My first Funny car win!

Courtney Force and her dad, John, celebrate her first professional Funny Car win. Ron Lewis

Being that I’m in my rookie year, I still have a lot to learn, but I’ve been having a lot of fun in the process. Being able to go out and be full time on the NHRA circuit with Traxxas on the side of my race car, and racing against my dad, is a dream come true. However, I never thought in my first professional season I would earn my first national event win in Funny Car!

Growing up, I remember sitting in the tow truck with my giant earphones on, watching my dad race his Funny Car against guys like the Pedregon brothers, Kenny Bernstein, Ron Capps et al. I watched in awe and thought that NHRA drag racing was the most exciting sport in the world. Being able to stand on the starting line and witness a Funny Car launch at about 3 g’s and watching the driver fight to keep the 8,000 horsepower machine in the center of the racetrack while it’s reaching speeds of over 300 mph was unreal. There was so much adrenaline, strength and excitement. I watched my dad’s race car catch fire, blow up, crash into walls and flip upside down, but he always walked away and would come out on top the next weekend.

Seeing what my dad was able to accomplish throughout his career with 15 world championships and countless wins and records made me want to grow up and follow in his footsteps, even though they are some pretty big shoes to fill.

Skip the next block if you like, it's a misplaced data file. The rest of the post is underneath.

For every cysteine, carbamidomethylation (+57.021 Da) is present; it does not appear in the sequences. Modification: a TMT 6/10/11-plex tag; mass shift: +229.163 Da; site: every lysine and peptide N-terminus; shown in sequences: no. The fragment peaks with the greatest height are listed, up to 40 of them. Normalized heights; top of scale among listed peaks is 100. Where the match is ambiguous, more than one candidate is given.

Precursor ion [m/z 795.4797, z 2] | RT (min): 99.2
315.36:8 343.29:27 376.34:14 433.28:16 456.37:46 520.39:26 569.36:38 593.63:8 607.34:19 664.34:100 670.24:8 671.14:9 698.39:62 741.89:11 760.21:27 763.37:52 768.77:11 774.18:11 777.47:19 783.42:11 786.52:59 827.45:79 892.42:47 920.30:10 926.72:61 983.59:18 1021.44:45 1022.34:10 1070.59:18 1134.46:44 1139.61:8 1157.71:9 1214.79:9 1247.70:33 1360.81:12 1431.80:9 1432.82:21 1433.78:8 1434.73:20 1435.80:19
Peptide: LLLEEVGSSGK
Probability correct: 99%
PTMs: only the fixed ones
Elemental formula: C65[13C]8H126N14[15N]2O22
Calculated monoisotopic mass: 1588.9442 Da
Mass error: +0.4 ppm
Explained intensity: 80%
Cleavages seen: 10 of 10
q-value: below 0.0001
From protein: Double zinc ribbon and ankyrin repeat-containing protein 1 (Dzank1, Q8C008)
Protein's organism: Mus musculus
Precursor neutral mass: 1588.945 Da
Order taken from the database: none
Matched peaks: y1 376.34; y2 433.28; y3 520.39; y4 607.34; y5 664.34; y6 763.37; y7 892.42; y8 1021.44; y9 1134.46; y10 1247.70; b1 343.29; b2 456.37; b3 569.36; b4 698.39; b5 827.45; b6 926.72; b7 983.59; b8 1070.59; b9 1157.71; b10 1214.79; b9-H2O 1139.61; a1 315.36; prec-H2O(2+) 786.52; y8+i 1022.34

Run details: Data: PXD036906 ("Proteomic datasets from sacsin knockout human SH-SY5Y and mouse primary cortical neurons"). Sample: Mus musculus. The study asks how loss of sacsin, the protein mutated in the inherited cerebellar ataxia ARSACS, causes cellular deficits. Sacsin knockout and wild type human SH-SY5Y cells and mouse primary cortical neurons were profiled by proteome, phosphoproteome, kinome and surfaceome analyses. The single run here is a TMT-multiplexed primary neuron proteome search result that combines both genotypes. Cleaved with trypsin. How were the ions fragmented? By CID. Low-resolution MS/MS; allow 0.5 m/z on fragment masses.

I told everyone I was going to grow up and be a race car driver just like my dad, and a lot of people just thought it was a phase. I set this goal at the age of 7 and I stuck with it, reaching that very goal this season.

This past weekend in Seattle, I was struggling to get my Traxxas Ford Mustang qualified. I was being challenged as a driver on this tricky, hot track, trying to keep my race car in the center of the groove and fighting it down at the other end when it tried to spin the tires. Saturday was our last chance to get qualified, and we were able to do that with a decent pass that barely got us in the show. We qualified 14th in the 16-car field that races on Sunday.

Sunday morning at the team meeting, my crew chief, Ron Douglas, said something that stuck with me, “Tough times never last, but tough people do.” Being that we struggled during qualifying, I thought it was the perfect quote to lead us into the first round. I had a tough competitor, Cruz Pedregon, who I grew up watching race my dad. I knew he was going to be hard to beat, but I knew I was tough enough to try to take the win. Having the confidence in myself, and my team, I was able to stay calm throughout race day, and before I knew it I was facing my dad, John Force, in the semifinals. This was a huge round. I wanted to go up and kick his butt, to show him the time he spent teaching me how to race and all those years I’ve watched him have paid off. Unfortunately for my dad, he needed to win that round to earn points and to stay in the top 10 so he can battle for the championship. With every race and every round, the spots are getting locked into the NHRA Full Throttle Countdown to the Championship. Every round counts, and my dad is getting close to being bumped out by some of the other competitors. But this is a drag race, and although he’s my dad and I love him, I couldn’t wait to show him what I could do after all he has taught me.